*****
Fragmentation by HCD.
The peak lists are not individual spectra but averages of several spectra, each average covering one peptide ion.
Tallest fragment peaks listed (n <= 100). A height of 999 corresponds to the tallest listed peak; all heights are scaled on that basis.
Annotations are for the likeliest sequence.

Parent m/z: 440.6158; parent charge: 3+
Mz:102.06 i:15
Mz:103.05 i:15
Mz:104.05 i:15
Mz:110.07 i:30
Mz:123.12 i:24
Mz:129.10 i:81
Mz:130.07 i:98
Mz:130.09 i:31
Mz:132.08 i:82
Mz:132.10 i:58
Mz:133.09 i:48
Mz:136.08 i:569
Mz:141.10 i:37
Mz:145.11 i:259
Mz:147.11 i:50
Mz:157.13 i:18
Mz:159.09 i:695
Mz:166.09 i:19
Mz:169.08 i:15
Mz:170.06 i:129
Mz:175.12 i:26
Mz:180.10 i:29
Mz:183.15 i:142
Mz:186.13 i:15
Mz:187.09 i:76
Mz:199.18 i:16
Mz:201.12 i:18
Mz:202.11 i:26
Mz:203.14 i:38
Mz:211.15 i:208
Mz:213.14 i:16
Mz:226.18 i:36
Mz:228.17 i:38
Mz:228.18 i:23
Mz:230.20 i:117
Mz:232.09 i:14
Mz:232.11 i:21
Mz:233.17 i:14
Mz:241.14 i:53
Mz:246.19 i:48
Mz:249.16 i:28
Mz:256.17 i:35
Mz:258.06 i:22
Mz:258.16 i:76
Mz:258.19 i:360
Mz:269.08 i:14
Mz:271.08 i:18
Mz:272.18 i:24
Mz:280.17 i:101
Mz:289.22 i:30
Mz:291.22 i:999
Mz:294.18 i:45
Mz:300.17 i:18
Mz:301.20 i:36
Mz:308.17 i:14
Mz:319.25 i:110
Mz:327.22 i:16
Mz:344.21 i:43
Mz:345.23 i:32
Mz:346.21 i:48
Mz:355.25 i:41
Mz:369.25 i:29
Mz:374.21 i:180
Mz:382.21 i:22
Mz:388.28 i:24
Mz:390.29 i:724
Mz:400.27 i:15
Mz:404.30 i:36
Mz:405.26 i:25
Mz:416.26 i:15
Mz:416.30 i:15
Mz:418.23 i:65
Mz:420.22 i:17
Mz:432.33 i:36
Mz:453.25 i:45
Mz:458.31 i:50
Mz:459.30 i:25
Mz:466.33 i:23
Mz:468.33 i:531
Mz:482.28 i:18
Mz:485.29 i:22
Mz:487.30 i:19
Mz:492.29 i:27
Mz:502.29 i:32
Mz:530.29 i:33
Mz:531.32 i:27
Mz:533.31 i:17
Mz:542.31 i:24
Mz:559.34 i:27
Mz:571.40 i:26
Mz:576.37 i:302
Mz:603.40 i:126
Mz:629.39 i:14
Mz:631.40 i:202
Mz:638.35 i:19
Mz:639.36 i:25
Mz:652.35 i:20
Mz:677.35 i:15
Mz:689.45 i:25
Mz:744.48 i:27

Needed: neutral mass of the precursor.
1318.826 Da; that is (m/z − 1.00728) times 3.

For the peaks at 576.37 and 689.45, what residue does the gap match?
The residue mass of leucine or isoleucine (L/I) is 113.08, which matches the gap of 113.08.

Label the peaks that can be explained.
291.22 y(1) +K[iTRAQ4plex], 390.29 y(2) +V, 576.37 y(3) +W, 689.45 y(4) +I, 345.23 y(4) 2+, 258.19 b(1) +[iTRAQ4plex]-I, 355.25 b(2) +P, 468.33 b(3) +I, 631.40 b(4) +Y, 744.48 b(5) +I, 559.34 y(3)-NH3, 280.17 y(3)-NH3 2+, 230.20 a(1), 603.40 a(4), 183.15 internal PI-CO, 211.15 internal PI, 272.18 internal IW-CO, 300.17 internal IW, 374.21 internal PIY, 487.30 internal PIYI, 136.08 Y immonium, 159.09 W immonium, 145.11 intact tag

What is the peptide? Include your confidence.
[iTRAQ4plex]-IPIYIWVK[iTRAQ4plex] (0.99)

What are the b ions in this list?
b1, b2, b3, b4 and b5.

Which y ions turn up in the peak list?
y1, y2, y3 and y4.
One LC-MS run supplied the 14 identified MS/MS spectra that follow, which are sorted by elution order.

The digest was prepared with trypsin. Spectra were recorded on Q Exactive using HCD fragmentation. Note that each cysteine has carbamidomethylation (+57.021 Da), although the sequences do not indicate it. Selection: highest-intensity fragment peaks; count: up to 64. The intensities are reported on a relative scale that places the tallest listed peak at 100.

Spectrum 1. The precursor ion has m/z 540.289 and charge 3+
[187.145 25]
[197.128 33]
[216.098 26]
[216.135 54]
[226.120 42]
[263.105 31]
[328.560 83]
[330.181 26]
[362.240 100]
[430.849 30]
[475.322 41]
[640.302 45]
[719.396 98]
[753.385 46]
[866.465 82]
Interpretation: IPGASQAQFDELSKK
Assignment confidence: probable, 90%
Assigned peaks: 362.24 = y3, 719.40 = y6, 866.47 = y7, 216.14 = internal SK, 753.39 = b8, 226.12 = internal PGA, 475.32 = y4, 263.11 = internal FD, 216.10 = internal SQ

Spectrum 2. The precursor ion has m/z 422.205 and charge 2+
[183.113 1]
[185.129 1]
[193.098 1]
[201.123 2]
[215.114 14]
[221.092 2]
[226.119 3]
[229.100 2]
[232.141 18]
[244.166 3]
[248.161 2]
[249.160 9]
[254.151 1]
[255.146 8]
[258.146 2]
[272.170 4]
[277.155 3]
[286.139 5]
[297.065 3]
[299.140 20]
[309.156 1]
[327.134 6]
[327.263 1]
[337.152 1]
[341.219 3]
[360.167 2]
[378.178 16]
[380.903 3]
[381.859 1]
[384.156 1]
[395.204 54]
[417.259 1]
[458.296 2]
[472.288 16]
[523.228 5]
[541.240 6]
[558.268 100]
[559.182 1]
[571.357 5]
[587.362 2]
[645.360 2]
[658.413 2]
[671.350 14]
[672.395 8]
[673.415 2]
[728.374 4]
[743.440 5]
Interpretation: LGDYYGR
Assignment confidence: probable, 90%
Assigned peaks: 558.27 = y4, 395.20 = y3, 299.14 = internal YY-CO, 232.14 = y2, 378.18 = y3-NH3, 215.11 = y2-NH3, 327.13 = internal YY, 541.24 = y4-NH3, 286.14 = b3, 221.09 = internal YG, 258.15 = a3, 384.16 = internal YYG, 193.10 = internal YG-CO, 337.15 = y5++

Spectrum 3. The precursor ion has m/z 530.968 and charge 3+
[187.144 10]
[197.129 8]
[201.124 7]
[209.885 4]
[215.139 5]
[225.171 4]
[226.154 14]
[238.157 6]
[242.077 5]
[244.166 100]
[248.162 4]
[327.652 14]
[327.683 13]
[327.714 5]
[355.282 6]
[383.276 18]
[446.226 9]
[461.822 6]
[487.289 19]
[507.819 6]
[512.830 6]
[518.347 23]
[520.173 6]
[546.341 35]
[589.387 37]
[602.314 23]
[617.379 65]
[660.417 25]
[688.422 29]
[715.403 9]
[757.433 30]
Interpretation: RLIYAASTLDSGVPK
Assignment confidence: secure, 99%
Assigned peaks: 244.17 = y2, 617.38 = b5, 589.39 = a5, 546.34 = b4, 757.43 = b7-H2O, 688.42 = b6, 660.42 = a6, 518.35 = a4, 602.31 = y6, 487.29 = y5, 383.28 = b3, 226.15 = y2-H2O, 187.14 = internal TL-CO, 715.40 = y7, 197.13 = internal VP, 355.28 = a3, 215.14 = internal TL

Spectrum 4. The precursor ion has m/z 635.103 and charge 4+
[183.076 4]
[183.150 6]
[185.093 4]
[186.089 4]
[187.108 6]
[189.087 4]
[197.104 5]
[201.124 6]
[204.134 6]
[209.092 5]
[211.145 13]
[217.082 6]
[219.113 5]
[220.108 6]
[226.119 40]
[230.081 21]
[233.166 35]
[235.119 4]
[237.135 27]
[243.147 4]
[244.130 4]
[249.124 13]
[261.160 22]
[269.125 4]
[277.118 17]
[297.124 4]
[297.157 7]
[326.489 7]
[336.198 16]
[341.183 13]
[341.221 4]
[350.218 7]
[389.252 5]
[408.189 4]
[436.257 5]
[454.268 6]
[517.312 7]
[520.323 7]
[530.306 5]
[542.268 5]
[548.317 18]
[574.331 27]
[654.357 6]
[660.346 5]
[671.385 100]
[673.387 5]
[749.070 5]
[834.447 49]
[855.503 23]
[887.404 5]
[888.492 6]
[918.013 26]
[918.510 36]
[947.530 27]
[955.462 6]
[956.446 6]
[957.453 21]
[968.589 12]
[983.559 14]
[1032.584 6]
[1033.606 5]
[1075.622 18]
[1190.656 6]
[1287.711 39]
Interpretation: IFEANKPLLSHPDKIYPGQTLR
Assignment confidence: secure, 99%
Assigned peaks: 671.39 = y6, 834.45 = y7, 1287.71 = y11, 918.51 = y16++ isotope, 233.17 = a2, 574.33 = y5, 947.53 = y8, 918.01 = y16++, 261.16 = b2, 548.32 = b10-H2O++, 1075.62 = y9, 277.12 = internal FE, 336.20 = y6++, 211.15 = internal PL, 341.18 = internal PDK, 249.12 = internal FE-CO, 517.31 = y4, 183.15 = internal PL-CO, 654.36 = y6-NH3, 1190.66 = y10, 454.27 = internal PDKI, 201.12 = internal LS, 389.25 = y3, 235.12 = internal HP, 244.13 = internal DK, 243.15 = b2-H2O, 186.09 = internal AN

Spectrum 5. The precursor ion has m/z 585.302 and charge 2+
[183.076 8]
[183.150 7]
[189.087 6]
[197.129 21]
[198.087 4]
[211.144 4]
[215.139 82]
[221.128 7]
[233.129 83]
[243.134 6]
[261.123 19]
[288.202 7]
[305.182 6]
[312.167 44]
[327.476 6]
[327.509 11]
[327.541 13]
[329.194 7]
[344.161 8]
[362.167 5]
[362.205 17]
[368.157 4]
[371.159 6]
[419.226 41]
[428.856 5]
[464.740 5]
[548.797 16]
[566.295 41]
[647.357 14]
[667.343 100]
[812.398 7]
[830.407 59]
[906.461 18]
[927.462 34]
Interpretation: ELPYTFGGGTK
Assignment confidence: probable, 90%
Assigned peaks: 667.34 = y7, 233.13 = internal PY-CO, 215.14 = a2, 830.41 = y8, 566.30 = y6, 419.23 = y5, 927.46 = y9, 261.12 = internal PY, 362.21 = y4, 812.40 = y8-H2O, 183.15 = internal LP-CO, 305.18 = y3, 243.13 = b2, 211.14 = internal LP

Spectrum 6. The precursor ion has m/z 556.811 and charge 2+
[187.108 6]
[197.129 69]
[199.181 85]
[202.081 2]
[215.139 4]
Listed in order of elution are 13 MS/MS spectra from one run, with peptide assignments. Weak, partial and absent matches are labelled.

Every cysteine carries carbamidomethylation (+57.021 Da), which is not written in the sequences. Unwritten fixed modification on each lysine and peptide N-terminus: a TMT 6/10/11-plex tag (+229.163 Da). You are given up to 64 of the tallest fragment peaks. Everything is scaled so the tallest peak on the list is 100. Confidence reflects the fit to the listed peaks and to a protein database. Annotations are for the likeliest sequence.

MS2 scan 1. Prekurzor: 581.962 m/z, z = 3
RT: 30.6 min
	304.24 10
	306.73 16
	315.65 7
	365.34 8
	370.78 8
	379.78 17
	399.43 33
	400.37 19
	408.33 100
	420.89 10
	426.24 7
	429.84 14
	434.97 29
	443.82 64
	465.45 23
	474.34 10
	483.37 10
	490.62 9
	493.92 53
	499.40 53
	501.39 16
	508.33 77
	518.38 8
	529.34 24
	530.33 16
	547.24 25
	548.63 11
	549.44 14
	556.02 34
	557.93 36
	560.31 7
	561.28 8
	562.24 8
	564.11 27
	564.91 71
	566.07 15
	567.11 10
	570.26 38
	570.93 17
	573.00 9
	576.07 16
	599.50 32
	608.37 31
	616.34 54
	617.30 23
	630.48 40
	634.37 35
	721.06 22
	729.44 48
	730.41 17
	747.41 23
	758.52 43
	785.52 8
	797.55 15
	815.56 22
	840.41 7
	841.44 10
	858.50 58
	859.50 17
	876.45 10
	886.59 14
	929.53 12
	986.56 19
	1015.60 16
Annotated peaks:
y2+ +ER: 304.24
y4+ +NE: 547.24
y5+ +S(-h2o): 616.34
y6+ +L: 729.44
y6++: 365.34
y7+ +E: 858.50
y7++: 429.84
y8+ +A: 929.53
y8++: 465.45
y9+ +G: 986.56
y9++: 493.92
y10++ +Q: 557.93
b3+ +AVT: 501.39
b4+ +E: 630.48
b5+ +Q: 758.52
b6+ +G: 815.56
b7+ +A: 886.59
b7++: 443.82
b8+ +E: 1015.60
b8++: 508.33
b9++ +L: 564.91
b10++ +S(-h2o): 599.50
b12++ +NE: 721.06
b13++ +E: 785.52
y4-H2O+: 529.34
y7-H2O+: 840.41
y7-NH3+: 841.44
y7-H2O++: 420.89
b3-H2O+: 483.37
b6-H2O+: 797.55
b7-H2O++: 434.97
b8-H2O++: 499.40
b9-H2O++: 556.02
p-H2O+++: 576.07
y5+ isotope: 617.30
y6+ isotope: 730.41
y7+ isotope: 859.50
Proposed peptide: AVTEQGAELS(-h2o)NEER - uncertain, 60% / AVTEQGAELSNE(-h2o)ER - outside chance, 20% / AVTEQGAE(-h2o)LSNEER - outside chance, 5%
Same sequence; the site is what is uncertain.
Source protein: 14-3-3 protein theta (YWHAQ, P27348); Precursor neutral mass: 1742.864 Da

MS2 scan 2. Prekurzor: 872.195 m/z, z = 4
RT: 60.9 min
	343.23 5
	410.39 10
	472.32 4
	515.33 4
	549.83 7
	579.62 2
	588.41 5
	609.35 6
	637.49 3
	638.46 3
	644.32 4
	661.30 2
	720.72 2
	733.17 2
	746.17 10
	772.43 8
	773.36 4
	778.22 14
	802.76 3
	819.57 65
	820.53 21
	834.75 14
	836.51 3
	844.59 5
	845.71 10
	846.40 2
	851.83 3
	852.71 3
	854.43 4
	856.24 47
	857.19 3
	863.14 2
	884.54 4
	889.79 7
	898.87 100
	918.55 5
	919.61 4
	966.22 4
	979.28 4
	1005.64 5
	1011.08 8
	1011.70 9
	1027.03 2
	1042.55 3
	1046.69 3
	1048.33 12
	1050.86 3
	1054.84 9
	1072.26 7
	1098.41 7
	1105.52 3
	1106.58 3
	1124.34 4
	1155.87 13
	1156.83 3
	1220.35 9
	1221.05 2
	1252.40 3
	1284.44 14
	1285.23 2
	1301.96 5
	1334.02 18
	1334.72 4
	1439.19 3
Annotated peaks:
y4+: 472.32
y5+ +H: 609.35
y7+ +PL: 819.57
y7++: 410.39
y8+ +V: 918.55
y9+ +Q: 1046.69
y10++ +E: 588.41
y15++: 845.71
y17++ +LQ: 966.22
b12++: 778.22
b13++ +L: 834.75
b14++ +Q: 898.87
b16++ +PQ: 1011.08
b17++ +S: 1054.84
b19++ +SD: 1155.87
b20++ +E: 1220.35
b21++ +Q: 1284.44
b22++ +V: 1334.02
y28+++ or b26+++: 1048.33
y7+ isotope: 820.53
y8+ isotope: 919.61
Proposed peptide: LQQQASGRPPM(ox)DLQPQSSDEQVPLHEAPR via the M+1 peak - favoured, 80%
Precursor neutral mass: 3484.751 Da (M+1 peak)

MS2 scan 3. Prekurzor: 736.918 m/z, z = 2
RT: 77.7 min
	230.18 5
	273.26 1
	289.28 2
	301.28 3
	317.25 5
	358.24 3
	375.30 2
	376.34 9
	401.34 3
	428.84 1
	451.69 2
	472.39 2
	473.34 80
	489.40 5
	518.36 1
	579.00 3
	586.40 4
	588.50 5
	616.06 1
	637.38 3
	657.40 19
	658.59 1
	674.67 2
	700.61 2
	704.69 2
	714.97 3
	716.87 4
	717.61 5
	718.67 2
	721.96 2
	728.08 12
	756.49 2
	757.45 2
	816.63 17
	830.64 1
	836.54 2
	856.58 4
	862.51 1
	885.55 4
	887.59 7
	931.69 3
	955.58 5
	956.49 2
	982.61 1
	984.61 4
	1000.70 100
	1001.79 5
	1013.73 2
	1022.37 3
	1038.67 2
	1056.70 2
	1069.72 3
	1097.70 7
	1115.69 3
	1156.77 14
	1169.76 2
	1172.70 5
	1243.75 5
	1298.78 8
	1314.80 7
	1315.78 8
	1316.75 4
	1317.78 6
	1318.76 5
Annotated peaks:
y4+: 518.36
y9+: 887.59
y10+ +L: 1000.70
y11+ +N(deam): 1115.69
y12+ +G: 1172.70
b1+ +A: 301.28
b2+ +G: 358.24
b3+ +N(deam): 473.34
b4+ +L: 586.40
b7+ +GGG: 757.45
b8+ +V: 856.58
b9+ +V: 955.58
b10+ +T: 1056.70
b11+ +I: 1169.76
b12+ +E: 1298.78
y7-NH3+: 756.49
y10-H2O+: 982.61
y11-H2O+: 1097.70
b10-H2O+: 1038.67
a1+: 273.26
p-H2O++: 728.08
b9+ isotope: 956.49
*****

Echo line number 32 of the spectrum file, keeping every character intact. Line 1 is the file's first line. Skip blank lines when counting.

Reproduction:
Mz:201.12 i:18